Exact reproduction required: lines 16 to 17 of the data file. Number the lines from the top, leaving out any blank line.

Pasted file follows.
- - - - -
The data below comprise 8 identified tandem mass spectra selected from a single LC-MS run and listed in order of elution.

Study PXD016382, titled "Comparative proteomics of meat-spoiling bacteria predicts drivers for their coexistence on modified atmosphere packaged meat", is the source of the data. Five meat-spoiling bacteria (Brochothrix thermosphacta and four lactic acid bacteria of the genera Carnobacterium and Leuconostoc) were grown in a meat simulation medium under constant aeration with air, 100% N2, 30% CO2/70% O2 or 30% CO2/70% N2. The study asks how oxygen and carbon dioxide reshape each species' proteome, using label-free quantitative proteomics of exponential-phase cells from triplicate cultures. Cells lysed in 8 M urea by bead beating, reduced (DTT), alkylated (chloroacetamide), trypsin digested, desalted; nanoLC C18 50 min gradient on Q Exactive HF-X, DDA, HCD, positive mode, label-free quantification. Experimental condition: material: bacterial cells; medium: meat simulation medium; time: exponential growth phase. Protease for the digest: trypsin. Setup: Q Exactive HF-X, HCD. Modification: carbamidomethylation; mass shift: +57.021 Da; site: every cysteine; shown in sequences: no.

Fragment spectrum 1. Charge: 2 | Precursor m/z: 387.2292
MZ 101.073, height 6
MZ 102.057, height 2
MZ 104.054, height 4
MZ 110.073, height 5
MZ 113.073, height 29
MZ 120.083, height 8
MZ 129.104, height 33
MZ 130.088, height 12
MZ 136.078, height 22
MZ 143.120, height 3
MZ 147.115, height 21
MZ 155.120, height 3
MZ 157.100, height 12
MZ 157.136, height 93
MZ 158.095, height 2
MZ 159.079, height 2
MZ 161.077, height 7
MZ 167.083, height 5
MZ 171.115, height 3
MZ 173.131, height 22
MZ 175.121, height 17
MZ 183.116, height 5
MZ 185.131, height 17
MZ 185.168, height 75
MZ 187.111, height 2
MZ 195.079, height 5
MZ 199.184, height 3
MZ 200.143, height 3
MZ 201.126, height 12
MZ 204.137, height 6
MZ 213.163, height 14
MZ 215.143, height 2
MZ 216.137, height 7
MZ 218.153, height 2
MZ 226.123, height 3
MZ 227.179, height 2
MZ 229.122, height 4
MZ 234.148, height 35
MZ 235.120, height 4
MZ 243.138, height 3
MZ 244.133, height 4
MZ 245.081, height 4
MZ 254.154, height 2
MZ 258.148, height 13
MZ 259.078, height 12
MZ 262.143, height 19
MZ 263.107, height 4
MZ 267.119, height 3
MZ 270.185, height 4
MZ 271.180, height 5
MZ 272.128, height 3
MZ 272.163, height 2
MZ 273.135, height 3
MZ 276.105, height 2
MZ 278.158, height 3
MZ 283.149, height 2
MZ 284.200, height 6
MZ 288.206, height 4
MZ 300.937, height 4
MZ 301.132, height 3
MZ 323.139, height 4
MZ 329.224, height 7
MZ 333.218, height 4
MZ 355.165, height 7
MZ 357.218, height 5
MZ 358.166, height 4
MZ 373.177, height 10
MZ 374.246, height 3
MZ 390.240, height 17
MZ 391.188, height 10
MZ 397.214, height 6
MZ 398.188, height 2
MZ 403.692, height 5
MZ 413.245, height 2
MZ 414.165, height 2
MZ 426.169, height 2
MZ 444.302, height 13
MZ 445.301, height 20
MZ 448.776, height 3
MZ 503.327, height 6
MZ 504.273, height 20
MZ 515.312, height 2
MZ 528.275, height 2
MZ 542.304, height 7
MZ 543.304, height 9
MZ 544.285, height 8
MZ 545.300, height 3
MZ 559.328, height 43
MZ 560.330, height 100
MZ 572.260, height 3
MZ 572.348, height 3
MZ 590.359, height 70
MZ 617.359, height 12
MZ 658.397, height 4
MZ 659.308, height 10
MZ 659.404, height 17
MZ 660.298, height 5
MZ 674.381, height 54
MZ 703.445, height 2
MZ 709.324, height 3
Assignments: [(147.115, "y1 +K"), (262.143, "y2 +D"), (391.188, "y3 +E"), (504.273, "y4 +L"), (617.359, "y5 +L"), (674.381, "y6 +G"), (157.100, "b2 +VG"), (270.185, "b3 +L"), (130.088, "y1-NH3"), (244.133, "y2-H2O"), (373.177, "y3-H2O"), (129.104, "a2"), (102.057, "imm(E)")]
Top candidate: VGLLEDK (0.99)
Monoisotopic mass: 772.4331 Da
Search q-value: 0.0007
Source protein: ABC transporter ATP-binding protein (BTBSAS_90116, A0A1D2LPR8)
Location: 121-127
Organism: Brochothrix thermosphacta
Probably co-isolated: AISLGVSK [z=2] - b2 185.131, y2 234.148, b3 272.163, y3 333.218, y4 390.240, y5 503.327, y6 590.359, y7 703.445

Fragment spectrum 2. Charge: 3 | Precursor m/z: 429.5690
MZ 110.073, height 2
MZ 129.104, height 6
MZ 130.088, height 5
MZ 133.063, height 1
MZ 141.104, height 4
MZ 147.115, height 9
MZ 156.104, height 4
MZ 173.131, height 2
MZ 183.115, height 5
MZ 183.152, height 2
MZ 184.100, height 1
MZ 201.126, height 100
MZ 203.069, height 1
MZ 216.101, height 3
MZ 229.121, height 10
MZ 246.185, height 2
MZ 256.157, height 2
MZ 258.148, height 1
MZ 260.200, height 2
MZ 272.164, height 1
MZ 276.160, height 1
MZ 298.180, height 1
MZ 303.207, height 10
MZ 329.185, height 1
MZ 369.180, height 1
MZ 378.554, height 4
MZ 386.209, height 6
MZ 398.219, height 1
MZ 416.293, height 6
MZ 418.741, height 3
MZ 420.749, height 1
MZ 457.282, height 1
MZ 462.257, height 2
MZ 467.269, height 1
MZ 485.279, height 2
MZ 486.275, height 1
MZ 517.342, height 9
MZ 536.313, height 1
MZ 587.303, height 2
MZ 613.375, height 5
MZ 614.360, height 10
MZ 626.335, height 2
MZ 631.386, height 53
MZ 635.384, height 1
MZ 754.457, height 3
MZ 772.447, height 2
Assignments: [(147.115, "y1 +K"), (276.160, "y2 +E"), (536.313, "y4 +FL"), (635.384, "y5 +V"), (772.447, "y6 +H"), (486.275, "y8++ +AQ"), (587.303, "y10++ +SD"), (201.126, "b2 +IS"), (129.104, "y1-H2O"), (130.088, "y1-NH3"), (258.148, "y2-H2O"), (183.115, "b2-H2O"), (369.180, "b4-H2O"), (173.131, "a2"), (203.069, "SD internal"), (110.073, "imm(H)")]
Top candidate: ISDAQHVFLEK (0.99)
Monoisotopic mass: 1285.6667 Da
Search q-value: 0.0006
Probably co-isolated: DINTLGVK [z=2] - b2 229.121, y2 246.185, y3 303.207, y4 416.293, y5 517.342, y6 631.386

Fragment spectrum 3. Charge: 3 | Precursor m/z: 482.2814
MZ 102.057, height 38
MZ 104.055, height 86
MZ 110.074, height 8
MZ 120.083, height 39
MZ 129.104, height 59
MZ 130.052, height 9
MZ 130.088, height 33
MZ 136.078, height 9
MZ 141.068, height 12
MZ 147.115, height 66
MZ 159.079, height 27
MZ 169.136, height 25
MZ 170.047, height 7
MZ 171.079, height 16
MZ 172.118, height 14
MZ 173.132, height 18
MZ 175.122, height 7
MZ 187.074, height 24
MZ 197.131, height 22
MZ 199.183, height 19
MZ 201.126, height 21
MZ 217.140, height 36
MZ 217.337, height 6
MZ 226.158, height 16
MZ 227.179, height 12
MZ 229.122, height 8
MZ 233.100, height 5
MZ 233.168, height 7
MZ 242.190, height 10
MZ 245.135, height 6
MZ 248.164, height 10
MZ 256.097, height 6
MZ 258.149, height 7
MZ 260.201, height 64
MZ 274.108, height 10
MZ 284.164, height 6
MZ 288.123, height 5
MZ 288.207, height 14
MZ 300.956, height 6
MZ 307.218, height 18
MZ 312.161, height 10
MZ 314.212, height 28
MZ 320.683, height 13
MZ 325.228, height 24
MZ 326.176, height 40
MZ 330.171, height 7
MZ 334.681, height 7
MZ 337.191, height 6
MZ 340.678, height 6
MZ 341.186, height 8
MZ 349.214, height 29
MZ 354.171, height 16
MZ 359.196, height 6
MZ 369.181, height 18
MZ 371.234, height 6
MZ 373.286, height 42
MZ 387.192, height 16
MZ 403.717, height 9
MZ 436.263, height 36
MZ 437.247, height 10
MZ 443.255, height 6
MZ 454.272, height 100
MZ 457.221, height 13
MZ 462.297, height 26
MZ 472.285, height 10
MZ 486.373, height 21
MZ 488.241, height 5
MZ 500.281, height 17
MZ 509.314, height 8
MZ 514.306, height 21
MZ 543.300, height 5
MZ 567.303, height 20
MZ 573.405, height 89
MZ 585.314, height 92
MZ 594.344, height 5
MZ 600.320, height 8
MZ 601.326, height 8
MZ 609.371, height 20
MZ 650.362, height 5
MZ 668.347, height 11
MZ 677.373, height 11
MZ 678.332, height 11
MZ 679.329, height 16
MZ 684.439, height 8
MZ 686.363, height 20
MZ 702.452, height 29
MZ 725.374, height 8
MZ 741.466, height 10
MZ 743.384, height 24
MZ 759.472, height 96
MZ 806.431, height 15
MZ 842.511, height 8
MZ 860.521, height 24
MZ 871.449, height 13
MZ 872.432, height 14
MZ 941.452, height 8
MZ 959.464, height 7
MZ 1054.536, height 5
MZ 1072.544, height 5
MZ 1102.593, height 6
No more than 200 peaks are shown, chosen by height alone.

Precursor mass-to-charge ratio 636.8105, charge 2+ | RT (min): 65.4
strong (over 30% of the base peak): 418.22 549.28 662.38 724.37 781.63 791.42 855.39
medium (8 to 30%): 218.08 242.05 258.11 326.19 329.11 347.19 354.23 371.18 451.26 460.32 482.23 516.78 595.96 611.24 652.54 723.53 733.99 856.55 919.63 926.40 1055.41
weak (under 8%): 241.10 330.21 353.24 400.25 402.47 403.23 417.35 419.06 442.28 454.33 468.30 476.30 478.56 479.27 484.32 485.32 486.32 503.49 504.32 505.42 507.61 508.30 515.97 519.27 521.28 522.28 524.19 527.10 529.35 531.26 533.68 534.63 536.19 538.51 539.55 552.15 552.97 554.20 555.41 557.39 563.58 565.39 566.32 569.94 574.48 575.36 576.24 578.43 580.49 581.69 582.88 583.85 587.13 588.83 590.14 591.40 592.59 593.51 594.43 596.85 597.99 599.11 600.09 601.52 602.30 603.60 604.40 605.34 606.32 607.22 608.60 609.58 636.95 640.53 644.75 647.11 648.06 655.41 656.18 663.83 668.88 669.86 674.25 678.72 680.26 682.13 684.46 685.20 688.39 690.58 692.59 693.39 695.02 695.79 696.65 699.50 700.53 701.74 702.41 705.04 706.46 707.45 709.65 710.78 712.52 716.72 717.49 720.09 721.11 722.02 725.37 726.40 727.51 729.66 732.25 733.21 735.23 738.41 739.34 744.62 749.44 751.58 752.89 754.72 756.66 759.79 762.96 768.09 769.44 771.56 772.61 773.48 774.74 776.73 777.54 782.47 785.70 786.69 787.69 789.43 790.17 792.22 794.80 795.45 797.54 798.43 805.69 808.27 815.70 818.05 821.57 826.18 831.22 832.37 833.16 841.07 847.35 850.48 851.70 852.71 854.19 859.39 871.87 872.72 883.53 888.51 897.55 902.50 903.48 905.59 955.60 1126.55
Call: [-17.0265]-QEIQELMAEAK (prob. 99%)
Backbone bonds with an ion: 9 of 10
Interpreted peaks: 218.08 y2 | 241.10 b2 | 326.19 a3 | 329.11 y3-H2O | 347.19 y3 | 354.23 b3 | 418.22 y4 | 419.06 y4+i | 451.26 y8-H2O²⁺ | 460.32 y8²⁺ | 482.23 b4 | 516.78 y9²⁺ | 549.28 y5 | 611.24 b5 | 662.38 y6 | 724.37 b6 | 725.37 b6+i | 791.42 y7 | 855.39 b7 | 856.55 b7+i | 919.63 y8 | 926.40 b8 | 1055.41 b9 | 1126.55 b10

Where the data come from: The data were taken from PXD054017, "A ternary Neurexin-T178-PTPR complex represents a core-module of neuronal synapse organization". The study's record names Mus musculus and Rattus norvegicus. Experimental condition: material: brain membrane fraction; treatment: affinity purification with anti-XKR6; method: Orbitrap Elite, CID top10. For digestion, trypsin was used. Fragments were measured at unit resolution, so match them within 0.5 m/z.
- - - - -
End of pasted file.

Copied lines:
MZ 157.100, height 12
MZ 157.136, height 93